Spain confirms recession a day after strike, protests
Spain's announced Thursday it has moved into a second year of a job-killing recession, a day after millions joined anti-austerity strikes and vast protests.
Spain’s gross domestic product shrank by 0.3 percent in the quarter, National Statistics Institute data showed, meaning the eurozone’s third-largest economy has been shrinking for 15 months.
Over the year, economic output slumped 1.6 percent, said the data, which confirmed earlier estimates.
The persistent recession and mounting outcry over budget cuts underscore deep divisions over policies that require debt-stricken eurozone states to slash spending to repair their finances even in recession.
The International Monetary Fund admitted last month that it had underestimated the extent to which painful austerity measures brake economic growth.
Much of the eurozone is in recession and suffering from towering unemployment rates.
In Spain, crippled by a 2008 property market crash, the government is tipping an economic slump of 1.5 percent this year.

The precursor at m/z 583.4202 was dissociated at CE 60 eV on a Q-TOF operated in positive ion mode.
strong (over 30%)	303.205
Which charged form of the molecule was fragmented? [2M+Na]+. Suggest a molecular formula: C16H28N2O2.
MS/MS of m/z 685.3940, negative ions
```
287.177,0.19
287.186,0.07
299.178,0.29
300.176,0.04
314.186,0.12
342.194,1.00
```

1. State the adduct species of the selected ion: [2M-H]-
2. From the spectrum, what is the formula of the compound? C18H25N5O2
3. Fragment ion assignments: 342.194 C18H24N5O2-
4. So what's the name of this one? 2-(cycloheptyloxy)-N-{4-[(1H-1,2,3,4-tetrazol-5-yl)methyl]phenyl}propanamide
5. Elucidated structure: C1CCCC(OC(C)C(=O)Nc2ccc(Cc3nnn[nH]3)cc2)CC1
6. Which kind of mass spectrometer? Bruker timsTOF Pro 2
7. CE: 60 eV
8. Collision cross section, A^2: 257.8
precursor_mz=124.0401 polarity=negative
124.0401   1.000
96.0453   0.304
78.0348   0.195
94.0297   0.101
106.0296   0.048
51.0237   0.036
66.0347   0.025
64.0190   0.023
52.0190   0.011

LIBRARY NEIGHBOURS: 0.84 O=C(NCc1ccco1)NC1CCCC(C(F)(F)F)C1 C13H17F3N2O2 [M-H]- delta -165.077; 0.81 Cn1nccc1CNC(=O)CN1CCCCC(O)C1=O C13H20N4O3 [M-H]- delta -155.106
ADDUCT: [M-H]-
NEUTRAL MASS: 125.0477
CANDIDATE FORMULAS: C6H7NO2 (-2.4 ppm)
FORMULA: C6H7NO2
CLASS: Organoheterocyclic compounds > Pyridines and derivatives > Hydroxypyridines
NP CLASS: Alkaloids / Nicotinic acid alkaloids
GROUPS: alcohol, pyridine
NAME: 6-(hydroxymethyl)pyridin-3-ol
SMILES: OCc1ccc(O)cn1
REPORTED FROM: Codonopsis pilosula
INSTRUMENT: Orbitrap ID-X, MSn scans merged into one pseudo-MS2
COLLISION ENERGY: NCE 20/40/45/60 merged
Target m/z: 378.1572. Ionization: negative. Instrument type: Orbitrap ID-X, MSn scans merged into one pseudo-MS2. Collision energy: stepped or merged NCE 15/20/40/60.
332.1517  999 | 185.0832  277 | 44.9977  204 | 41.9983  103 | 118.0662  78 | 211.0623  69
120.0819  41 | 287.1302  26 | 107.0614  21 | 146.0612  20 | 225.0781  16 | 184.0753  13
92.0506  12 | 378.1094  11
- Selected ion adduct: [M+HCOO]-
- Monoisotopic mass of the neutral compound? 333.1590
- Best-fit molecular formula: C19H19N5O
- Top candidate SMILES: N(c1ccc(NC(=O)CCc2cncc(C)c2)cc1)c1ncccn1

Its forecast of a 0.5-percent contraction in 2013 is widely viewed as highly optimistic, with the European Commission, for example, saying it expects output to tumble 1.4 percent.
Miserable economic activity has left Spain with an unemployment rate of 25 percent, topped only in the eurozone by Greece with a jobless ratio of 25.1 percent, the highest in the industrialized world.
Scarce jobs, sharp tax rises, and severe public spending cuts including in health care and education prompted general strikes in Portugal and Spain and stoppages in Greece and Italy on Wednesday.
General strikes in Spain — where unions claimed many millions abided by the action — and Portugal, paralysed swathes of industries and hit road, rail and air transport.
It was the broadest coordinated European industrial action since the crisis broke out, unions said.
Hundreds of thousands of protesters flooded Madrid, chanting, blowing whistles and setting off firecrackers at the spearhead of the Europe-wide action, which boiled over into sporadic violence.
Spanish youths burned bins in central Madrid, shattered the windows of a KFC fast-food store, and hurled bottles and stones at police, who responded with rubber bullets and baton charges. In the northeastern city of Barcelona, youths set a police van ablaze.
Portuguese police struck protesters with batons after coming under a hail of stones and rubbish from them.
In Italy, about 20 activists were seen beating an officer with sticks and baseball bats in Turin and a dozen officers were hurt in running street battles in Milan.
In Rome, dozens of young protesters hurled stones and bottles and smashed up cars as they tried to break through lines of police who responded with tear gas and used armoured cars to force them back.